Novel polymer electrolytes for Li-batteries: bulk transport and interface properties
||Novel polymer electrolytes for Li-batteries: bulk transport and interface properties|
||SNIC Medium Compute|
||Daniel Brandell <Daniel.Brandell@kemi.uu.se>|
||2023-01-26 – 2024-02-01|
||10403 10404 |
This project aims at developing computational materials design approaches to speed up the design of electrolyte materials compatible with high energy density electrodes, targeting the next-generation of electric vehicle’s batteries. The strategy is to design novel polymer electrolyte hosts and target stable electrochemical interfaces to. The specific goals are:
(i) To achieve fundamental understanding on the underlying mechanisms of the reactivity on the lithium metal/electrolyte or high voltage cathode/electrolyte interfaces, unveiling the atomic-level properties that govern the electrochemical stability.
(ii) To develop a novel high-throughput computational materials design (HCMD) approach, incorporating ionic conductivity in the materials screening step to search for highly conductive polymer electrolytes.
Li-ion batteries have provided a lot of advancement to the mobile devices since its first commercialization in 1990. Now, new Li-battery concepts are emerging with the potential to surpass the present energy storage capabilities (250 Wh/Kg and 800 Wh/l) for electric vehicles, not least realized through different solid-state battery concepts employing Li-metal electrodes. The popularization of such technology is a route to enable a sustainable world growth with reduced impact on the environment. However, there are many challenges facing these technologies, and in particular they still depend on the development of stable Li-metal anode and high-voltage cathodes for successful commercialization. In this project, we will investigate the electronic structure, electrochemical properties and ionic conductivity mechanism in some target solid polymer electrolyte materials and at relevant electrode interfaces, from density functional theory (DFT) and molecular dynamics (MD). The ultimate goal is to establish the compostion-structure-properties relationships. Moreover, we will build a wide library of solid-state electrolyte candidates (including existing and hypothetical compounds) adding key properties that will be calculated from accurate DFT. We aim at exploring surface passivation of the electrodes, decomposition products, and transport properties in the electrolyte and formed interphases.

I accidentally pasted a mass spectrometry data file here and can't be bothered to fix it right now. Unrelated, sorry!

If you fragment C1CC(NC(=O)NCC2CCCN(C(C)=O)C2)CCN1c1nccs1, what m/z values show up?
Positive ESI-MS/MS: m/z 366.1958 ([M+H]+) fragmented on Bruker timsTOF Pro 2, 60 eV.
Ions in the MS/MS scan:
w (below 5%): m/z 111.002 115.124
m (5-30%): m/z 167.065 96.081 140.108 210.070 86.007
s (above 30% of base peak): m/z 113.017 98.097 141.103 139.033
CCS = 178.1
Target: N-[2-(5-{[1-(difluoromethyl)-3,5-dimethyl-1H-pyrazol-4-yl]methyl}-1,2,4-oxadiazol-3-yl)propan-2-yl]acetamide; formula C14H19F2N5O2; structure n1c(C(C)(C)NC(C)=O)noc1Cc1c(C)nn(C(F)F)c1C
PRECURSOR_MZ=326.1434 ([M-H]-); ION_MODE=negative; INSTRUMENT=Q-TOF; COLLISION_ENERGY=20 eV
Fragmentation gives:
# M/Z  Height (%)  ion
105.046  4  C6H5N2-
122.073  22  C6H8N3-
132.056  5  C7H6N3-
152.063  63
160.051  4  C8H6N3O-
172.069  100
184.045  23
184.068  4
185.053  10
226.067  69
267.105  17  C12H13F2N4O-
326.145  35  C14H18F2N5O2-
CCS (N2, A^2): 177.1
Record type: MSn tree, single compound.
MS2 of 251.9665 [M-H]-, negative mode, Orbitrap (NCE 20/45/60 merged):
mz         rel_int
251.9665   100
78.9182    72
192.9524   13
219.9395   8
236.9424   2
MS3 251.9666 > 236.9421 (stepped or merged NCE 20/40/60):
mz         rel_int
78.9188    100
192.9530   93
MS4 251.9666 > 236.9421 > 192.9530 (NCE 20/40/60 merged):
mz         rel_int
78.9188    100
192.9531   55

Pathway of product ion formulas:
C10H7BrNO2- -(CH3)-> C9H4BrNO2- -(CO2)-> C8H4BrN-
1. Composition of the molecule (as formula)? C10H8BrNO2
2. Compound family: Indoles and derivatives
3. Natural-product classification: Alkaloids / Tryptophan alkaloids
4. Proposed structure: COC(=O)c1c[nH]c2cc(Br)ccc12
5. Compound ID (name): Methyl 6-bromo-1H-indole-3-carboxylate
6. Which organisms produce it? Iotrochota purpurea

The project involves work associated with both a granted application in 2020 from the Swedish Energy Agency and one from Horizon Europe (PSIONIC) in 2022.